The major nAChRs present in the rodent and nonhuman primate nucleus accumbens are the α6β2* and α4(nonα6)β2* nAChRs, with little expression of α7 nAChRs (Gotti et al., 2010). Previous voltammetric studies in rodents showed that α6β2* nAChRs primarily regulate the effects of nicotine on dopamine release in nucleus accumbens, with little contribution from α4(nonα6)β2* nAChRs (Exley et al., 2008). In vehicle-treated monkeys, the selective α6β2* nAChR antagonist α-CtxMII was as effective as the general nAChR antagonist mecamylamine in reducing single-pulse-evoked dopamine release from nucleus accumbens shell. In addition, release evoked by train stimuli was also similar in the presence of α-CtxMII or mecamylamine. These observations indicate that α6β2* receptors are also the major contributors to nAChR-evoked dopamine release in nucleus accumbens shell of nonhuman primates, a model offering the advantage that it more closely resembles humans at a genetic, neuroanatomical, and neurochemical level.
We next investigated the effect of long-term nicotine exposure on α6β2* nAChR-modulated dopamine release. Monkeys were exposed long-term to nicotine for several months via their drinking water. This mode of administration was selected because it is not invasive or stressful, and visual observation indicates that nicotine intake was intermittent. The dose was titrated to yield plasma cotinine levels similar to those with smoking (Matta et al., 2007). The results show that long-term nicotine dosing dramatically reduced nAChR-mediated dopamine release stimulated by both a single pulse and a train of pulses.
To investigate the mechanism(s) whereby long-term nicotine dosing reduced burst-induced dopamine release, paired-pulse experiments were done. Such studies help identify whether long-term nicotine dosing affects the enhanced dopamine release that normally occurs with a second pulse in the presence of nAChR blockade or desensitization (Rice and Cragg, 2004; Zhang and Sulzer, 2004). The results show that facilitation induced by nAChR antagonists is disrupted with long-term nicotine dosing. One explanation for these findings is that endogenous acetylcholine levels are decreased with long-term nicotine treatment, which might be expected to decrease electrically evoked dopamine release as observed in the present study. Indeed, variations in acetylcholine are known to influence single-pulse- and burst-stimulated dopamine release (Zhou et al., 2001; Exley et al., 2008). As an alternative, prolonged nAChR desensitization with long-term nicotine exposure may modify other inputs and/or signaling mechanisms. For instance, changes in the electrical threshold for stimulation may contribute to an altered response of dopamine terminals to distinct firing patterns. Further experimentation is required to better understand the mechanisms by which long-term nicotine depresses dopamine release.
As an approach to determine whether the reduced neuronal responsiveness with long-term nicotine treatment was due to a direct effect on nAChR-mediated dopamine release, we measured nicotine-evoked [3H]dopamine release from nucleus accumbens shell synaptosomes. nAChR-mediated release was similar in vehicle- and nicotine-treated monkeys, indicating that changes in endogenously evoked dopamine release measured with voltammetry are not due to effects on the nAChR-linked dopamine release mechanism. These data suggest that the depression of dopamine release in accumbens slices assessed using cyclic voltammetry is not due to functional alterations in the nAChR-mediated release machinery but rather involves nAChR-mediated changes in neuronal circuitry that are only evident in a slice preparation. As a further approach to investigate this idea, we measured K+-evoked [3H]dopamine release from striatal synaptosomes, which may more closely mimic electrical stimulation in slices. In this case, one would predict similar changes in the two preparations, that is, a decrease in dopamine release because the mechanism by which release is ultimately controlled under both conditions is depolarization of presynaptic terminals. However, K+-evoked [3H]dopamine release from striatal synaptosomes was similar in vehicle-treated animals compared with that in monkeys receiving long-term nicotine treatment. These results may imply that synaptosomes are not fully representative of the mechanism that controls release in intact presynaptic terminals.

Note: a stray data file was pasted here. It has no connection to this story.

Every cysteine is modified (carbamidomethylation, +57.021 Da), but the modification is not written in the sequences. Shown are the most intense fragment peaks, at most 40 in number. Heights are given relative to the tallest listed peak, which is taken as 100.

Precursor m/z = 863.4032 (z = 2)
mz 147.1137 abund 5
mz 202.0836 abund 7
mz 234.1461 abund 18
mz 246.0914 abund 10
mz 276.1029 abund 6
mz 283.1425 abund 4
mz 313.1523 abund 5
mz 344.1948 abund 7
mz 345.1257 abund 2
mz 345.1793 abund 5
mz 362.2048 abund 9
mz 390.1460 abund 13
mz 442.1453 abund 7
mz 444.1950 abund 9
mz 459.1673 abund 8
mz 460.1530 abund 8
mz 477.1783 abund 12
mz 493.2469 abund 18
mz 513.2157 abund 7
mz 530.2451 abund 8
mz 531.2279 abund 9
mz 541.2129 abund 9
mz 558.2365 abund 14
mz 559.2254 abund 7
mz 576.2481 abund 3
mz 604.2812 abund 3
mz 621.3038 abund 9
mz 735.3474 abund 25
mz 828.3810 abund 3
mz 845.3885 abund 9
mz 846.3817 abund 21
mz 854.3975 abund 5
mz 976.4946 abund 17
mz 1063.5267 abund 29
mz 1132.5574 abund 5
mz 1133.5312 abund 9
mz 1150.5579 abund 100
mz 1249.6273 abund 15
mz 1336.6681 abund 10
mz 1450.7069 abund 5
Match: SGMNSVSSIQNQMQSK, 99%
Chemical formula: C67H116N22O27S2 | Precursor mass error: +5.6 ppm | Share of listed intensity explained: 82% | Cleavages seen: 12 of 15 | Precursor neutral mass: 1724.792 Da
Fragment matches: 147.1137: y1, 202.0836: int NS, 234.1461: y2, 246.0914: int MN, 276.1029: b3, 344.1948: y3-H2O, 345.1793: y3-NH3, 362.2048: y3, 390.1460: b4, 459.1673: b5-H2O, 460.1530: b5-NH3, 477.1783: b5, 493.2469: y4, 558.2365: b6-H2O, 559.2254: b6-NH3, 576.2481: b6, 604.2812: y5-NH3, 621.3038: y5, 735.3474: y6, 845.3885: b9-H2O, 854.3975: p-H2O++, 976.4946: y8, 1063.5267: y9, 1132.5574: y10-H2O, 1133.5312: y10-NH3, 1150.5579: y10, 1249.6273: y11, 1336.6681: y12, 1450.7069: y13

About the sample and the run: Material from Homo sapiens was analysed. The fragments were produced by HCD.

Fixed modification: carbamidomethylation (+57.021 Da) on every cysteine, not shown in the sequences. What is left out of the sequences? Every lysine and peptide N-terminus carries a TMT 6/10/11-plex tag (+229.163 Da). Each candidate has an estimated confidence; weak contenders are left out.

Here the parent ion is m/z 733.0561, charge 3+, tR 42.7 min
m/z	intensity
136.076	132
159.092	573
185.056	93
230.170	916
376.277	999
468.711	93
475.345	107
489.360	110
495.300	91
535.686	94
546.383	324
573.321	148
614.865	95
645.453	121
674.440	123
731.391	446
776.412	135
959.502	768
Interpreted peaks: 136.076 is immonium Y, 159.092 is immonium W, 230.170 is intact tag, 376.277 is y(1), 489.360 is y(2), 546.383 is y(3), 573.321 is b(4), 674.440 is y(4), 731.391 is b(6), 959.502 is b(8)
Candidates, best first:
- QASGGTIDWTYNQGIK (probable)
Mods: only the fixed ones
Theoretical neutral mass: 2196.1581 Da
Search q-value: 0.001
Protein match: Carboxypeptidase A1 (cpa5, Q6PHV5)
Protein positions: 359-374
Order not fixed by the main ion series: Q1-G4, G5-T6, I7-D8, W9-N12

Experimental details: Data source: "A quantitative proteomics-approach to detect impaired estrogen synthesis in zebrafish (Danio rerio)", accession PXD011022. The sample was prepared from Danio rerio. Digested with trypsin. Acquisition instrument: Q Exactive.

In the present study, nicotine treatment was maintained until the time of death. However, it appears unlikely that residual nicotine in the tissue is responsible for the decreased dopamine release in the nicotine-treated animals for several reasons. First, the accumbens slices are superfused for ≥4 h before initiation of the release studies, which should allow adequate time to wash out residual nicotine. Second, studies in nicotine-treated rats show that residual nicotine in the brain does not interfere with nAChR binding or function (Nguyen et al., 2004; Matta et al., 2007). Residual nicotine might decrease nAChR binding in accumbens of nicotine-treated animals. However, receptor autoradiography showed that α4(nonα6)β2* nAChRs are up-regulated, with no change in α6β2* nAChRs. These latter data are similar to previous findings in long-term treated monkeys in which nicotine had been withdrawn for 18 to 24 h (McCallum et al., 2006). Finally, if residual nicotine were present in the slices, we would observe decreases in low-frequency-stimulated release accompanied by increases in the relative dopamine release in response to burst-like stimulation (Rice and Cragg, 2004; Zhang and Sulzer, 2004), which contrasts with the results in the nicotine-treated animals.